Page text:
Whipple's Disease Diagnosed During Anti-tumor Necrosis Factor Alpha Treatment

Two Case Reports and Review of the Literature

Jose M. Ramos; Francisco Pasquau; Nora Galipienso; Beatriz Valero; Angela Navarro; Agustín Martinez; José Rosas; Ana Gutiérrez; Rosario Sanchez-Martínez

Disclosures

J Med Case Reports. 2015;9(165) 

In This Article

Discussion

We reviewed database cases recorded in PubMed using the following retrieval scheme: ["Whipple disease" and ("infliximab" or "adalimumab" or "etanercept" or "golimumab" or "tocilizumab")]. We gathered the following data from the medical cases reported: age, sex, joint diseases, years with joint disease, TNF-α antagonist therapy, days with TNF-α antagonist therapy before WD was diagnosed, symptoms related to WD, organs affected by WD, investigations for diagnosing WD, treatment and outcome of WD.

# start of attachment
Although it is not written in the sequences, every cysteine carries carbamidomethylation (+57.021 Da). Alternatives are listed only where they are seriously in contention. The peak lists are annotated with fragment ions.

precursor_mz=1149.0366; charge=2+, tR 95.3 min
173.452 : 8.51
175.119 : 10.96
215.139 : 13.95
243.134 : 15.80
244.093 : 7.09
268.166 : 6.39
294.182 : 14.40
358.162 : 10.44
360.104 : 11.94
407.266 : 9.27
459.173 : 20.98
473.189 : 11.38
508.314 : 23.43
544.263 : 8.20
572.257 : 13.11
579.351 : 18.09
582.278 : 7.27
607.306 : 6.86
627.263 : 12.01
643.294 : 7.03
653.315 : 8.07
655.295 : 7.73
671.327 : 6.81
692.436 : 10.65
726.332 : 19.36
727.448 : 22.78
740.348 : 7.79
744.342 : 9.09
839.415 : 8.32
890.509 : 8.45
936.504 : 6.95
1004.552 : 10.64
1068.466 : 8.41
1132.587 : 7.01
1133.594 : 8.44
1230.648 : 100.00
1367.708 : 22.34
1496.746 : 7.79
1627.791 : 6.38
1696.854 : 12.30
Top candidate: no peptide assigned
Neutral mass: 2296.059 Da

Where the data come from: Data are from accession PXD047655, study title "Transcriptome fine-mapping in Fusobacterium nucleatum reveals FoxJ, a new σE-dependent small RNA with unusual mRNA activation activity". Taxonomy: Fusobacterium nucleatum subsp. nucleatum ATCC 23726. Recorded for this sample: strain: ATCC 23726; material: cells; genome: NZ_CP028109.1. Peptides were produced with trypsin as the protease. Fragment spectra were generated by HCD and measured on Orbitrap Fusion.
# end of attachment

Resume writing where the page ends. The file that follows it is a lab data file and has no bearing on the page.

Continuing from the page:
We retrieved 14 cases from the PubMed database from January 2004 to December 2014. All the case reports recorded and the two case reports in this manuscript are from European scientists,[4–10] except one case from the United States of America.[11] Four case reports were published in a language other than English.[7,8,10] Table 1 shows age, sex, joint diseases, years with joint disease, TNF-α antagonist therapy, days with TNF-α antagonist therapy before WD was diagnosed, symptoms related to WD, organs affected by WD, investigations for diagnosing WD, treatment and outcome of WD for 16 WD cases. Out of 16 cases, there were 14 men and two women patients with an age range of 33 to 73 years old. Six patients were diagnosed as ankylosis spondylitis (AS), six as seronegative spondyloarthropathy (SA) (seronegative chronic polyarthritis), two as rheumatoid arthritis (RA), one as Still's disease (SD), and one as psoriatic arthritis. All patients had osteoarticular (with pain and swelling) involvement and 15 had gastrointestinal involvement (diarrhea, weight loss, abdominal pain, malabsorption, and so on).[4–12] Moreover, some patients had extra-articular and gastrointestinal involvement, such as vertebra,[5] meningitis,[6] pericarditis (,[6] present report 2 (PR2)), abdominal or thoracic lymph nodes (,[4,6] PR1), gingiva such as scurvy[9] and heart valve involvement.[10] All were diagnosed by histological biopsy, in 14 of 15 cases a PCR assay for DNA detection of T. whipplei was done, and all were positive. The DNA of T. whipplei by PCR assay was detected in duodenal or other gastrointestinal-colonic areas; saliva, blood, feces, bone or cerebrospinal fluid.[4–11] All patients recovered from gastrointestinal involvement when the TNF-α antagonist was stopped and antibiotic treatment was started.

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